Since Windows 7, they have used numbers, so it could well be called Windows 10. Hardly original, but at least practical and consistent and is probably the most likely.


Windows X

Apple switched from OS 9 to Mac OS X – partly because it was their tenth OS and partly because of its NeXTstep and Unix roots. Maybe Microsoft could jump on the X bandwagon with Windows X. It would give it a slightly mysterious edge.


X for a Different Reason

While the top half of this article has been mainly focused on what Microsoft will call the successor to Windows 9, there has been a lot of discussion about how a complete switch in the underpinnings of Windows might also be an option.

After all, Apple manage it, moving from processor platform every few years and migrating successfully with a fairly seemless crossover period for both systems like the Motorola 68k to PowerPC and PowerPC to Intel transition and with rumours that they could switch once again from Intel to ARM.

In a bold move, Microsoft could ditch the NT kernel and move to a Unix base or a hybrid of the two. This could ensure old software would work, but the task of making each piece of hardware both current and legacy work with a new base version of Windows is mammoth.

Current hardware could easily be taken care of, but it is older hardware where there is no incentive for companies to provide old hardware with new drivers. This could create a divide between old Windows and new Windows.

This may not be a bad thing. It could give Microsoft a semi-fresh start. Microsoft have done a brilliant job of keeping old hardware and software running on new machines because of the way Windows is designed. Software from Windows 2000/XP can easily run on Windows 8 hardware – most of the time without any tweaking. But it does mean even new Windows is essentially built on 20 year old methods, rejigged and patched for modern systems.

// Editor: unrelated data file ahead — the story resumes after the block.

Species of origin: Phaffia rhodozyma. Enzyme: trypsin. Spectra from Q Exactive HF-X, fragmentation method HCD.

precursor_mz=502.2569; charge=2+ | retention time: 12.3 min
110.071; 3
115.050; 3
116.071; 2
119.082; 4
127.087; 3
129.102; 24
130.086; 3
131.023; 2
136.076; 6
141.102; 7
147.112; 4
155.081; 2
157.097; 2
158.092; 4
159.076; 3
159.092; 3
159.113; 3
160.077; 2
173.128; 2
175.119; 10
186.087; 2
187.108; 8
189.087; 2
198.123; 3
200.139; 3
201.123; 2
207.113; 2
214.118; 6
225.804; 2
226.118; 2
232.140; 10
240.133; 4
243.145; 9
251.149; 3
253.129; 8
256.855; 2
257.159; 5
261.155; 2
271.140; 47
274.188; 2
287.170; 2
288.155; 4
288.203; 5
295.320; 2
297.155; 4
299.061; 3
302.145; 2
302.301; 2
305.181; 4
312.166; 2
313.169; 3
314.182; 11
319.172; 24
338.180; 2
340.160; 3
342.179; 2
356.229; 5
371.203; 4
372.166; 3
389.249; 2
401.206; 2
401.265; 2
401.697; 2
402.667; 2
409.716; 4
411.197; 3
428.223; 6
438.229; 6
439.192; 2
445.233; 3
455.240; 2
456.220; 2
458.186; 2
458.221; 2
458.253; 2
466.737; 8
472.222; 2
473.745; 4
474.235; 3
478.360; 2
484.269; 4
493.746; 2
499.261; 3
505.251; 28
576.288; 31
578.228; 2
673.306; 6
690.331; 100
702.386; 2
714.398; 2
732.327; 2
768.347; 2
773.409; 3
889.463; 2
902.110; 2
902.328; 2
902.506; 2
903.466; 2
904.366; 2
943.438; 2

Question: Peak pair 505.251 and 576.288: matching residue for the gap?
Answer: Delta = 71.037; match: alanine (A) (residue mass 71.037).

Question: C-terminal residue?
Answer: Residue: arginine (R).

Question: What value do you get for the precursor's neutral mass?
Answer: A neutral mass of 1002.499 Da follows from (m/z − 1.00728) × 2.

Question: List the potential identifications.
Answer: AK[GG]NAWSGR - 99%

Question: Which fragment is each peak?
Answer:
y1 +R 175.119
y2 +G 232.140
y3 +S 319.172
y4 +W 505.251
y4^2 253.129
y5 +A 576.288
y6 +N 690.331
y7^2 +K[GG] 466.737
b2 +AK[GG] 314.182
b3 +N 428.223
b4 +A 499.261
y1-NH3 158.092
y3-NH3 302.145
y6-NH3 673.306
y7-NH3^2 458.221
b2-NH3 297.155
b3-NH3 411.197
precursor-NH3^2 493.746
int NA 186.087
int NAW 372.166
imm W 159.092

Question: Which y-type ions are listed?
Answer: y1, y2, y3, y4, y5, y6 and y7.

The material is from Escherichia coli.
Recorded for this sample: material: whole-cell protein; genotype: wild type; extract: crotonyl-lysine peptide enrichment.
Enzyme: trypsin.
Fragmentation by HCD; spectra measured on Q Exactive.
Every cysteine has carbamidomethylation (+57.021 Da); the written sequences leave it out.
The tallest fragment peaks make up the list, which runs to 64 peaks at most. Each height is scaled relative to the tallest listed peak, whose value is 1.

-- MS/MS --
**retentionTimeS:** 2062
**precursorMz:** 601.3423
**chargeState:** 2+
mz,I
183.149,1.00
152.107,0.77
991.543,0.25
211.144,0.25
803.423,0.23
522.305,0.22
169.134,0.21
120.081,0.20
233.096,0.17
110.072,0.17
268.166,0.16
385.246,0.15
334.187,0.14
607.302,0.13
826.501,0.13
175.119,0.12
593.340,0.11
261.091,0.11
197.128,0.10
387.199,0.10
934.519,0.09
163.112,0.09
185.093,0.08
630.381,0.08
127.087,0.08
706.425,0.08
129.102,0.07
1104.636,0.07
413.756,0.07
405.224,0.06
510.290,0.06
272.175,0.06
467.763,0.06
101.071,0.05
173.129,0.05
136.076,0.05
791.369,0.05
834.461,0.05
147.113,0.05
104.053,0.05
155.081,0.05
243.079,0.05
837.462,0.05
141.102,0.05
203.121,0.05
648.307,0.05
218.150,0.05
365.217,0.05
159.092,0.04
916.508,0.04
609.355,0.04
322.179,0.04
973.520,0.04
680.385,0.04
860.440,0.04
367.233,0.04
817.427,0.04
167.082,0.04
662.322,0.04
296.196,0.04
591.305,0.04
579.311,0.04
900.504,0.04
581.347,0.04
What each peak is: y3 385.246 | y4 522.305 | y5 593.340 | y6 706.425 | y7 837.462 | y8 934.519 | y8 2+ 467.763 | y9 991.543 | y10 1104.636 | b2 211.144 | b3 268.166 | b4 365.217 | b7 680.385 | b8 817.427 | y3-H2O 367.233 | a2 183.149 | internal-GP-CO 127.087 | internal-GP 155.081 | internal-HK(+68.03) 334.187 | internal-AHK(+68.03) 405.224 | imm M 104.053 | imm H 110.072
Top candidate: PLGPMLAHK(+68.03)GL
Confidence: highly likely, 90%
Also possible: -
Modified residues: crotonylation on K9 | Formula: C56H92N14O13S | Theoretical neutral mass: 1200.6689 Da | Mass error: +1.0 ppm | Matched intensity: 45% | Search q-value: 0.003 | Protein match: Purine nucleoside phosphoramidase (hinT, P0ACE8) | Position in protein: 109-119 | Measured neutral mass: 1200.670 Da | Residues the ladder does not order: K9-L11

Scrapping Windows as we know it and rebuilding it with *nix base with a familiar look could bring it closer to Apple’s OS X and Linux – and eliminating the security risks that the current Windows base has attracted over the years.


Okay, this is an over simplified look at it. With an 85% market share, it risks the whole company going belly up and killing off the Microsoft legacy overnight if it doesn’t work. With such a hold on the computer world, it could spell doom for just about everybody.

However, you can’t tell me that the Microsoft R&D team haven’t played out such scenarios or planned ahead 10 years to see if its current Windows structure is the best way forward.

Buy Out Linux

Switching to a different base would be an enormous project, especially if it is built from the ground up by Microsoft, but perhaps they could adopt or buy out a major Linux player, add in the existing Windows front end/GUI for it to look like Windows – thus pleasing Joe Average – and then build a transition or emulation method in to it for existing Windows software.


This could see the whole computer world adopt a *nix base from Microsoft to Apple to Google.

Just More of the Same

Or we could could just see an extension of Windows 8, smoothed out in Windows 9 and continued in to Windows 10. The tiles could be here to stay and perhaps given enough time Windows users will cave in and embrace the horrible interface and look back at versions of Windows from 95 up to 7 and laugh at how the used a pop up Start Menu.


Windows & OS X Merger

One final option – which I hope doesn’t happen – is a possible merger. Microsoft is coming to the big number 10 with Windows, and Apple is facing version 10.10 with OS X.


With Microsoft slipping and Apple gaining ground, could they join forces. It is highly unlikely. With Microsoft’s massive user base and Apple’s knack for slick design and integration, it could be a force to reckon with, but personally I like Apple how it is.

Whatever happens, Microsoft have some tough times ahead.

If nothing else, I hope you enjoyed my screenshot mock ups.